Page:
Maryland Gov. Wes Moore says Orioles lease at Camden Yards headed to a vote

A long-term agreement between the Baltimore Orioles and the Maryland Stadium Authority to extend a lease at Camden Yards is moving forward for a vote by state officials next week, Gov. Wes Moore and the team have confirmed.

The agreement is slated to go before the Maryland Stadium Authority on Monday in Baltimore at the warehouse next to the ballpark. The state’s Board of Public Works, a three-member board chaired by the governor, also is scheduled to meet there later that day.

In a statement, Moore said the agreement "embodies the three core principles I laid out at the beginning of this process: this is a long-term deal that will keep baseball in Baltimore for all to enjoy, that puts all Maryland taxpayers at the top of mind, and that benefits the entire City of Baltimore."

"I know for many this process has been long, and the team that worked on securing this deal has done so diligently with the best interests of the taxpayer in mind," the governor, a Democrat, said. "The Orioles are a treasured part of the Baltimore community and I know I speak for all Marylanders when I say we are so excited to see the impact they will make on the City of Baltimore and across the state for years to come."

The Orioles confirmed the agreement in a statement.


Maryland Gov. Wes Moore says Baltimore Orioles lease deal is ‘imminent’

Maryland Gov. Wes Moore said Wednesday that he believes a new lease agreement with the Baltimore Orioles at Camden Yards is "imminent," as an end-of-the-year deadline approaches.

"We appreciate the hard work that has gone into bringing this agreement down to the finish line, and we’re grateful to the Maryland Stadium Authority, the Governor’s team, and, of course, everyone here at the Orioles organization," the team said.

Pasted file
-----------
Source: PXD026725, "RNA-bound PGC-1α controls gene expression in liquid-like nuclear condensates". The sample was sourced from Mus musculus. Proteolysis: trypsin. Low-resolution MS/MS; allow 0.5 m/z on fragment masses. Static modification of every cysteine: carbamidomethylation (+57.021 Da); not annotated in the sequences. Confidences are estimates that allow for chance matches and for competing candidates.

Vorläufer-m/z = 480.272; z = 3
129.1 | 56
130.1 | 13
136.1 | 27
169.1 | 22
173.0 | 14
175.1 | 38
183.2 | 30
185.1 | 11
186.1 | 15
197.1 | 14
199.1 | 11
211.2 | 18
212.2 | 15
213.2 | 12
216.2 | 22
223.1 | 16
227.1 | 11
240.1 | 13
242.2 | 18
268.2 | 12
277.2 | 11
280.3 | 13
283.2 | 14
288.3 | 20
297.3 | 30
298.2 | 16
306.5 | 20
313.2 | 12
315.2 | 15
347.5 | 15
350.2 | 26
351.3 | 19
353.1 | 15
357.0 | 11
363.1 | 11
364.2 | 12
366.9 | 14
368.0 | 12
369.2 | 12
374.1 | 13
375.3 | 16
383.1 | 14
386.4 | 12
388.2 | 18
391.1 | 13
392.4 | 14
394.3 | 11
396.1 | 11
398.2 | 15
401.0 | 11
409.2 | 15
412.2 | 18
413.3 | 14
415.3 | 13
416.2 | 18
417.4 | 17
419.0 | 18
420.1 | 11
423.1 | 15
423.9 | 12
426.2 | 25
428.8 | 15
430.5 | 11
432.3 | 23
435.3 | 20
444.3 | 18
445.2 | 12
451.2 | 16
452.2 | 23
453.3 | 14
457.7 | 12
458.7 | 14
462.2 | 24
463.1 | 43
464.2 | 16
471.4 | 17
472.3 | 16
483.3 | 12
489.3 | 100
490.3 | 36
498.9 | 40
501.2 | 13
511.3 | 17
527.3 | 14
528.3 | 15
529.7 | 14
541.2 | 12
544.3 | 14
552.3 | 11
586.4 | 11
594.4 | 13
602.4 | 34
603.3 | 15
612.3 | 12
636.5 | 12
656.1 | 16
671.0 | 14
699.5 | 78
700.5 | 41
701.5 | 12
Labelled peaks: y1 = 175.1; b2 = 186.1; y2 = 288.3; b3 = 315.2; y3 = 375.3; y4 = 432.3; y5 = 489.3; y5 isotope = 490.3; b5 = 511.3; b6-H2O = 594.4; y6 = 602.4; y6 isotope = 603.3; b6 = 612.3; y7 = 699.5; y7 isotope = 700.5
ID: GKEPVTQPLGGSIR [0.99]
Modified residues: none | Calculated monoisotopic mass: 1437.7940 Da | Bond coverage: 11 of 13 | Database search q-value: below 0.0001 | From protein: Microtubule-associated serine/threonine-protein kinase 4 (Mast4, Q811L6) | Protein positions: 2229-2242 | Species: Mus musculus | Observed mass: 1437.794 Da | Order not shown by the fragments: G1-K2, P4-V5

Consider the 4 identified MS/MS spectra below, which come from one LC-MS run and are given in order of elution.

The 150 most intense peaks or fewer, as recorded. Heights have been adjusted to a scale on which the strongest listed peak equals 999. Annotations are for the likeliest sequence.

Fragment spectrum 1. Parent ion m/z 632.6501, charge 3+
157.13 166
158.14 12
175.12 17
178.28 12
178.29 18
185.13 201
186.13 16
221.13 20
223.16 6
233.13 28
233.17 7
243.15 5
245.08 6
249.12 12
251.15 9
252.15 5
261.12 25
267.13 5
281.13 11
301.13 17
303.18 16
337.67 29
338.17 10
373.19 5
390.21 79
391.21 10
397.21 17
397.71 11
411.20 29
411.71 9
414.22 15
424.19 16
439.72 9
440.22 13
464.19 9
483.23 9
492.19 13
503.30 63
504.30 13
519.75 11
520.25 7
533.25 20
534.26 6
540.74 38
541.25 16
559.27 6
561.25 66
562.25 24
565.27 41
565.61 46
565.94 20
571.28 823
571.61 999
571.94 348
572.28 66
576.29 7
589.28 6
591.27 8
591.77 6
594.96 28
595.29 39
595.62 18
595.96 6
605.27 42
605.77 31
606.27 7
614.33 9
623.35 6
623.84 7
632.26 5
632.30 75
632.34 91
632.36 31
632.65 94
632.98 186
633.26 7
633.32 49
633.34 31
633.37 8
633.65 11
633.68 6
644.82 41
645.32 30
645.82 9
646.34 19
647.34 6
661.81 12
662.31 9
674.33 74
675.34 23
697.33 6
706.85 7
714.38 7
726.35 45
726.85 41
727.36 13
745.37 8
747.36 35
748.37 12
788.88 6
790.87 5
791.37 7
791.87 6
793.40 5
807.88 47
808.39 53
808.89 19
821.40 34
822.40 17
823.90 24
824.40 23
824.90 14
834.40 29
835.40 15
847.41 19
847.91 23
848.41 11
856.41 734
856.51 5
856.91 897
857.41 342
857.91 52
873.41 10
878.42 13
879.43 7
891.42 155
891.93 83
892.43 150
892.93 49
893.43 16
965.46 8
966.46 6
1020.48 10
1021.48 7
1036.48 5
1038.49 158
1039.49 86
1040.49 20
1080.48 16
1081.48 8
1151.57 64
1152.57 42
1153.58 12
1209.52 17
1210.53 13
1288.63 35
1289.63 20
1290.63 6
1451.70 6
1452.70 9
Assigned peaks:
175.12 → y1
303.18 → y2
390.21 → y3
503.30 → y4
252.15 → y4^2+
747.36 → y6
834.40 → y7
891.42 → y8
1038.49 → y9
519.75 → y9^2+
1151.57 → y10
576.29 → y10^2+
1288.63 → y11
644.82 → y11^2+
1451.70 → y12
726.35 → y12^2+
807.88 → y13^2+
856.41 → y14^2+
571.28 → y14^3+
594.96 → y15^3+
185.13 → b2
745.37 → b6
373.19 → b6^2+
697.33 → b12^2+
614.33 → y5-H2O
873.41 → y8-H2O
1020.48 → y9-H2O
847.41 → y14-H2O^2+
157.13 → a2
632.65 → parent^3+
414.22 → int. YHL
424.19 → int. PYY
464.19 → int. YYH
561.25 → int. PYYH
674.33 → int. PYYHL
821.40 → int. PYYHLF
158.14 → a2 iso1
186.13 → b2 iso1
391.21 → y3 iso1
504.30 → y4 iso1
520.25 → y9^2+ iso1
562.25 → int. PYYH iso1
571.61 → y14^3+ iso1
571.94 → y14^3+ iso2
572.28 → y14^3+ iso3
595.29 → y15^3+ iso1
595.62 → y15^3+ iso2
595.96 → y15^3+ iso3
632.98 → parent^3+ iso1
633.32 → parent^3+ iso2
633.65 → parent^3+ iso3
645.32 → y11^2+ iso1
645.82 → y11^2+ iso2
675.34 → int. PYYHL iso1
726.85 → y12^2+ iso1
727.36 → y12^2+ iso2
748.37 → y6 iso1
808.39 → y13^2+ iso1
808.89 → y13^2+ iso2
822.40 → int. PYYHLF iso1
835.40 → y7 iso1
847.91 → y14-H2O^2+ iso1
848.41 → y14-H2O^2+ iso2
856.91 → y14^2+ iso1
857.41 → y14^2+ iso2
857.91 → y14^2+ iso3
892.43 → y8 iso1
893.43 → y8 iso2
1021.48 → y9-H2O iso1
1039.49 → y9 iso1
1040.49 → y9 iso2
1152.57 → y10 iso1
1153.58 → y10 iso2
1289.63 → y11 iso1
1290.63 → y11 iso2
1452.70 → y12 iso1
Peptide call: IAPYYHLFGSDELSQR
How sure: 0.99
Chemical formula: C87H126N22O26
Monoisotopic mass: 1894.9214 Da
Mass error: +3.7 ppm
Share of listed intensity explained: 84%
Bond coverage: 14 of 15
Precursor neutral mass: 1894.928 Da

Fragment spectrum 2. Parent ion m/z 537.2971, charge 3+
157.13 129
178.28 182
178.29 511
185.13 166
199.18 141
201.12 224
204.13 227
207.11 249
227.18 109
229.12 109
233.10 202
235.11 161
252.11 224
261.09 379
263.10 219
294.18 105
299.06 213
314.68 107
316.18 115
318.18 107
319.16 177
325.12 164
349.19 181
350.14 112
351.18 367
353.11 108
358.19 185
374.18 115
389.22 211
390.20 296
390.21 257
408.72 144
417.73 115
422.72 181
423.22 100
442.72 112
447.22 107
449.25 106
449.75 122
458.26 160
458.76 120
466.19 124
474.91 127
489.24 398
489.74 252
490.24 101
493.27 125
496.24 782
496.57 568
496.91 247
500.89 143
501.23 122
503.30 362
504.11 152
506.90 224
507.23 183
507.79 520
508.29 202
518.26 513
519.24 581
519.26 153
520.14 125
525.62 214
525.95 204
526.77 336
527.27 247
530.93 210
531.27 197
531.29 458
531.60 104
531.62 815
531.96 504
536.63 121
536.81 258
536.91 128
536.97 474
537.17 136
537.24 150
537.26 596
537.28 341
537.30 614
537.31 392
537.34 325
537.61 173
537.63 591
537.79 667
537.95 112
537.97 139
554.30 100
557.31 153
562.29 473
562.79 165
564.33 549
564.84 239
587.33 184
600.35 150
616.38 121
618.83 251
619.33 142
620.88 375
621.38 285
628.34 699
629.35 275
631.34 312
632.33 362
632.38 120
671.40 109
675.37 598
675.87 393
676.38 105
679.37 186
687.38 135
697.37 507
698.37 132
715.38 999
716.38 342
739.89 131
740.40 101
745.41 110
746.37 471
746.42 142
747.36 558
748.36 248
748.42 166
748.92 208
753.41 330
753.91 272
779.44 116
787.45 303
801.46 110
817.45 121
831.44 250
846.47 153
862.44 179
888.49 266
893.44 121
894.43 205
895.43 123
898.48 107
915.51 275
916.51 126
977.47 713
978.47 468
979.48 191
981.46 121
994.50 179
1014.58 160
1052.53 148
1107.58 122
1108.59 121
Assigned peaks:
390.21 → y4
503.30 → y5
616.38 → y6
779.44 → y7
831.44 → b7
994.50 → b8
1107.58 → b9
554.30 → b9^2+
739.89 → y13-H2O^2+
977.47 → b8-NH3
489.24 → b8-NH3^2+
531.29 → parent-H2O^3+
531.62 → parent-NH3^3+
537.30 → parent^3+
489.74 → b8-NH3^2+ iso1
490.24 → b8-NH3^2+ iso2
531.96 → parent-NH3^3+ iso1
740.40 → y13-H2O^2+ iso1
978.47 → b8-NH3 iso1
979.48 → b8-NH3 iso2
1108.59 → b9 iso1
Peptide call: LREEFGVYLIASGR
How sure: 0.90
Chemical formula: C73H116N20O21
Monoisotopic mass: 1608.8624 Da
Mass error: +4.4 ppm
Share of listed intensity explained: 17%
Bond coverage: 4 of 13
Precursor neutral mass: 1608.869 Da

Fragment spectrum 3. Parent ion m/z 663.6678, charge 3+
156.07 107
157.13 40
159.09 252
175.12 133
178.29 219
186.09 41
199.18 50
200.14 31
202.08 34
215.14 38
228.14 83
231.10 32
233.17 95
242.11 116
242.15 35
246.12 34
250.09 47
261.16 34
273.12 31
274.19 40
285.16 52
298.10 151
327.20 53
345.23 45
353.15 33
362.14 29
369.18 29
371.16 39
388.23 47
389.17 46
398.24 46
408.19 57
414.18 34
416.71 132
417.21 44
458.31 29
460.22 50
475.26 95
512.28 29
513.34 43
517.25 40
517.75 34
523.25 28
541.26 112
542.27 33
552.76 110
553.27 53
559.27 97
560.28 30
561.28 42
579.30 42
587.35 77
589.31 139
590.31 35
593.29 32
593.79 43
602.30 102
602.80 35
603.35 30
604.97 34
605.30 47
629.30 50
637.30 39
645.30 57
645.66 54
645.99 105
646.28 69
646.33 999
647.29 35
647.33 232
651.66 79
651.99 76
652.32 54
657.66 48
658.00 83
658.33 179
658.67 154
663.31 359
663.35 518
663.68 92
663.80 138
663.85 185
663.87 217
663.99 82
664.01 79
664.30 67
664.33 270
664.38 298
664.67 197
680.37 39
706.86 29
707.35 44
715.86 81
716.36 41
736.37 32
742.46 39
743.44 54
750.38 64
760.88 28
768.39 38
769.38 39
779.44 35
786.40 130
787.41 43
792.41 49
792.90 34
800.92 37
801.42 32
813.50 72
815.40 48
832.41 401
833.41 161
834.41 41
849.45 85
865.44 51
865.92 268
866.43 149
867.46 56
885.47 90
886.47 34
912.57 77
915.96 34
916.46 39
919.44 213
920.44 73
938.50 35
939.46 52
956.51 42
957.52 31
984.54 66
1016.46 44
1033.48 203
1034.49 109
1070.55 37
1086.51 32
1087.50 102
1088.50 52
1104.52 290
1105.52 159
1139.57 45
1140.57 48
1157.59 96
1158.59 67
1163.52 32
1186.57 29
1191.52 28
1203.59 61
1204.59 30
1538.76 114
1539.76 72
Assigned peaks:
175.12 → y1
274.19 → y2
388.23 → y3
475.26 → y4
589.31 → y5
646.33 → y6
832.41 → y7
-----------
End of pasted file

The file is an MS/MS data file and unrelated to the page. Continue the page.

The Orioles’ lease at Camden Yards, which is owned by the state of Maryland, expires at the end of the year. In September, the team dramatically announced a new 30-year deal to stay at the ballpark — a message to that effect appeared on the scoreboard in the middle of a game the night the team clinched the AL East. The next day, the governor’s office released details of a memorandum of understanding involving Moore, the team and the Maryland Stadium Authority.

The September agreement included a 99-year development rights agreement for areas surrounding the ballpark, including the warehouse and Camden Station. That was a sticking point last week for Senate President Bill Ferguson, a Baltimore Democrat, whose district includes the stadium, and the Moore administration said it would work to address those concerns before moving forward.

Ferguson, who supports the new plan that was ironed out over the past week, said his concerns have been addressed with greater state oversight on future development.

"MSA is an independent board, so I don’t want to predispose where they land, but I think this is certainly a place that I was hoping that we would find, and I’m hopeful that the MSA board feels the same way," Ferguson said in an interview Friday.


Orioles ask New York court to toss out TV rights payment to Nationals

The long-running fight between the Baltimore Orioles and Washington Nationals over television rights fees reached New York's highest court Tuesday when a lawyer for the Orioles argued a $296.8 million award for 2012-16 made by a panel of baseball executives should be thrown out and the case reheard by a different forum.

The deal would extend the lease for 30 years, with an option to end it after 15 years if the team is not able to get approval from state officials for development plans next to the ballpark. The team would have until the end of 2027 to reach an agreement on redeveloping some land around stadium.

"We now know we have a long-term partner for at least 15 years in the stadium, and now we can have more fruitful conversations about whether and what to develop around the stadium," Ferguson said.

Last year, the state increased bond authorization for M&T Bank Stadium, home of the Baltimore Ravens, and Camden Yards. The measure allowed borrowing of up to $600 million for renovations at each stadium. The lease extension will enable access to the funds for Camden Yards. The Ravens already have started using funds for renovations.

The Associated Press contributed to this report.